It’s official. This time next year we’ll be saddling up, riding out and reaching for the skies. Rockstar are bringing us a sequel to the hugely successful – not to mention utterly sublime – Red Dead Redemption. But what do we really want from the open-world western besides a more imaginative title than Red Dead Redemption 2?
At first, that title might imply a continuation of original hero John Marston’s adventures. Or a look back at past misadventures with his old gang. But hell, GTA V didn’t continue the illegal undertakings of GTA III’s Claude. And anyway, as much as I love John, after 6 years apart, I’d like to see who Rockstar can introduce us to next. Unless that character is Jack Marston. In which case, you can piss right off.
The only games I’ve spent more time on – or in – are Skyrim and Left 4 Dead 2 (with a notable nod to Super Mario Land 2: Six Golden Coins, which I hammered hard on the Gameboy). For hours at an end I lived, breathed and embraced life as a cowboy. Fuck me, I even enjoyed herding cattle that one time. It was an experience I’d never had in a game before; I was free, rounding up a posse and trample beautiful, natural landscapes on horseback under a crisp, blue New Austin sky.
With that in mind, here’s 8 things Red Dead Redemption 2 could do with (and one it could definitely do without)…
A Red Dead Story That Moves Us
One of the true highlights in the original game was its story – but I would say that, I’m a narrative nerd. It was chockful of character development, literary themes and was so well-written that it almost brought me to tears (OK, I admit it, it did bring me to tears). Red Dead Redemption was one of the first games that felt mature. Not mature in the bloody Manhunt sense, and certainly not mature in the thought-provoking way that Fragments of Him was. But compared to the joyously anarchic GTA’s previously, this was an adult tale of a seriously flawed man doing what’s right, but not easy, in a lawless and corrupt world. Let’s see what Rockstar’s made of after the satirical social commentary of GTAV.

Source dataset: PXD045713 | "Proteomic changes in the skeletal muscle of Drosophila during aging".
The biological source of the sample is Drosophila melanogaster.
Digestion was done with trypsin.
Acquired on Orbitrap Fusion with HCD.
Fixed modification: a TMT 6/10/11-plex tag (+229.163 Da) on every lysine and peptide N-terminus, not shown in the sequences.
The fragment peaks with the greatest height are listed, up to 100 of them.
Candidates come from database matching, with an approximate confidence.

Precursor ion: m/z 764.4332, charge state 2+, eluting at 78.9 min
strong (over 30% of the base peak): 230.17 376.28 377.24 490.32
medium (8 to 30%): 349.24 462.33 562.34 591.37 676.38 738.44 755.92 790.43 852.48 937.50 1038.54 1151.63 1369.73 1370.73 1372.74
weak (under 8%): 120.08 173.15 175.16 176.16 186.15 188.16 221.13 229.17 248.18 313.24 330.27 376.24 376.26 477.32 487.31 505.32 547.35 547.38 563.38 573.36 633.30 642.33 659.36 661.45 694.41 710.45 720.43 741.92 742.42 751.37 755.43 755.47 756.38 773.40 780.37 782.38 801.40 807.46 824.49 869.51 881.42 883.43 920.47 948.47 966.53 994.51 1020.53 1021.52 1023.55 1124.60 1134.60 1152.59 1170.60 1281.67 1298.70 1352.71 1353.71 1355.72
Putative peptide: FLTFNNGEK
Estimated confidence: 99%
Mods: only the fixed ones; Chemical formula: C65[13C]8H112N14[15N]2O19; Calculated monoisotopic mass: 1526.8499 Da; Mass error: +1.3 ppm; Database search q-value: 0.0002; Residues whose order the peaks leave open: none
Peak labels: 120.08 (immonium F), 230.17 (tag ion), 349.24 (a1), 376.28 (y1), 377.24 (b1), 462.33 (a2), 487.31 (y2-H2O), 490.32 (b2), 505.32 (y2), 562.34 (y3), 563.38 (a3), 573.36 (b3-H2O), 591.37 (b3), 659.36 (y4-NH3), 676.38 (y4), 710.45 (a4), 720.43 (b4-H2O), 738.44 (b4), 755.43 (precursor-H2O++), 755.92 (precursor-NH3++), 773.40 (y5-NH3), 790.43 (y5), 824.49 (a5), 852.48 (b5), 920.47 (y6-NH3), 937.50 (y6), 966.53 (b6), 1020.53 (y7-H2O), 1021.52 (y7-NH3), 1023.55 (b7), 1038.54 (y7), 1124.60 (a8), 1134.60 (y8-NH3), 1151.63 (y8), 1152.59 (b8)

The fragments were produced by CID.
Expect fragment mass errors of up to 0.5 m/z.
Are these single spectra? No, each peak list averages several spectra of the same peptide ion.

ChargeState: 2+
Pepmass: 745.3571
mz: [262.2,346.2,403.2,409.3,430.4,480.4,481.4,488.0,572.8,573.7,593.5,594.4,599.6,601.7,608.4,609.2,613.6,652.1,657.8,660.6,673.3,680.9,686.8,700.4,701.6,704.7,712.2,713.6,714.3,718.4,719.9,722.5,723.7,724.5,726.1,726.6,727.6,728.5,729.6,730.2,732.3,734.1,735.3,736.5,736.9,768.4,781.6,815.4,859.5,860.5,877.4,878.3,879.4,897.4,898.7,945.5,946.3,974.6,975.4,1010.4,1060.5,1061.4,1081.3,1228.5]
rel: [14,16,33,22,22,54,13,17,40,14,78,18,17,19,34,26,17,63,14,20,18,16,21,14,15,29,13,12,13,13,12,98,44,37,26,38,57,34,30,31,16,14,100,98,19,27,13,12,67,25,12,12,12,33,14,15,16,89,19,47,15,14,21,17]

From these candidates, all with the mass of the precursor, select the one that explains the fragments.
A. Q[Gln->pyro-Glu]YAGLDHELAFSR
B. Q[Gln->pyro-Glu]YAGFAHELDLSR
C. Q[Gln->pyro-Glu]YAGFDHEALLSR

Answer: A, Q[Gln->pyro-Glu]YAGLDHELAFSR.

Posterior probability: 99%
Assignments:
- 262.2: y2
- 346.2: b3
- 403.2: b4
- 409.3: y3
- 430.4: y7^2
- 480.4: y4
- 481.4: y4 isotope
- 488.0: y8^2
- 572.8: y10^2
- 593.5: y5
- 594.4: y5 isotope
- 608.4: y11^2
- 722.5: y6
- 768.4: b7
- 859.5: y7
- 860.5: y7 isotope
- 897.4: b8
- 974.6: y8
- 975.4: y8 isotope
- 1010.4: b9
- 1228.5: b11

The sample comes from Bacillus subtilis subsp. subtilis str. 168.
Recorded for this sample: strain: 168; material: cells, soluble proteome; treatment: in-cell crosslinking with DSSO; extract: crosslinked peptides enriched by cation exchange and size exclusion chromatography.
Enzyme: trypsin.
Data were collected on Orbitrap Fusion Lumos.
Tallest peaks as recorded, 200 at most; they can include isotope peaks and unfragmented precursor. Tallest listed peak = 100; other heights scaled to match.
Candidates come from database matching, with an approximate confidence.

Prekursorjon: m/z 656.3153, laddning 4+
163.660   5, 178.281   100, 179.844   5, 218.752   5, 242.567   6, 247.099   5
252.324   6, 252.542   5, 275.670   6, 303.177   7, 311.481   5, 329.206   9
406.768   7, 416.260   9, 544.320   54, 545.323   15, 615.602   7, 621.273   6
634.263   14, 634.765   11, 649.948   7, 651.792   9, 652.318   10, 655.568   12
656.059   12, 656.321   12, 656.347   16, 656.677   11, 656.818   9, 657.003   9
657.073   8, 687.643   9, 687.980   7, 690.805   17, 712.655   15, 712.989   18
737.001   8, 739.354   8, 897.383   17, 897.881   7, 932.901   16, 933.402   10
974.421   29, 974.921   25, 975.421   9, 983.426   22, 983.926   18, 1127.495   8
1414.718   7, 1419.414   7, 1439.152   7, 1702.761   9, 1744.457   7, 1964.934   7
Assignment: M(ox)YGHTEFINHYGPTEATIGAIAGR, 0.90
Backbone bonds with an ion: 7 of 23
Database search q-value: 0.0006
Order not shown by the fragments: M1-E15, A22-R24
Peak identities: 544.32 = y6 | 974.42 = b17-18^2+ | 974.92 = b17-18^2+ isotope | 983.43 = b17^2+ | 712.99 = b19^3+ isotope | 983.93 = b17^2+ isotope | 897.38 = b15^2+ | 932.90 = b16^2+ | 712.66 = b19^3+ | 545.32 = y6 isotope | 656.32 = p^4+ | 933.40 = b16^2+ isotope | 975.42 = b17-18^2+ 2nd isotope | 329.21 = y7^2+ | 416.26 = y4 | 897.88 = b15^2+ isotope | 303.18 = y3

Huge Open World
There isn’t a patch of land in New Austin that I haven’t rode along with my trusty steed. When the game went backwards compatible on Xbox One, I could still take you on a detailed tour and not get lost along the way. But even after all the hours, I put in, I’d still love an excuse to spend even more of them in RDR2’s map, so let’s go large, with even more random encounters, tumble-down buildings and towns that don’t look too kindly on strangers, you hear? And if you want to make a persistent open-world multiplayer too, you go right ahead and do it – I got faith in you, R*.
From the off, I always thought that Red Dead Redemption’s multiplayer lobby system, which placed you directly into an online New Austin, was the start of a new way to play. GTAV pretty much confirmed that, throwing you straight into an online version of Los Santos and letting you choose what you want to do from there. Better than a boring old menu, right? So when the multiplayer kicks off, let us join massive posses in a world filled with a Battlefield-style number of players. Because, man, posse-ing up with friends in RDR was the most seamless and enjoyable I’ve ever experienced. Also, more challenges, because having to hunt down 5 wild rabbits and pick 10 red sage is a neat time-sink when you’re waiting for others to join you.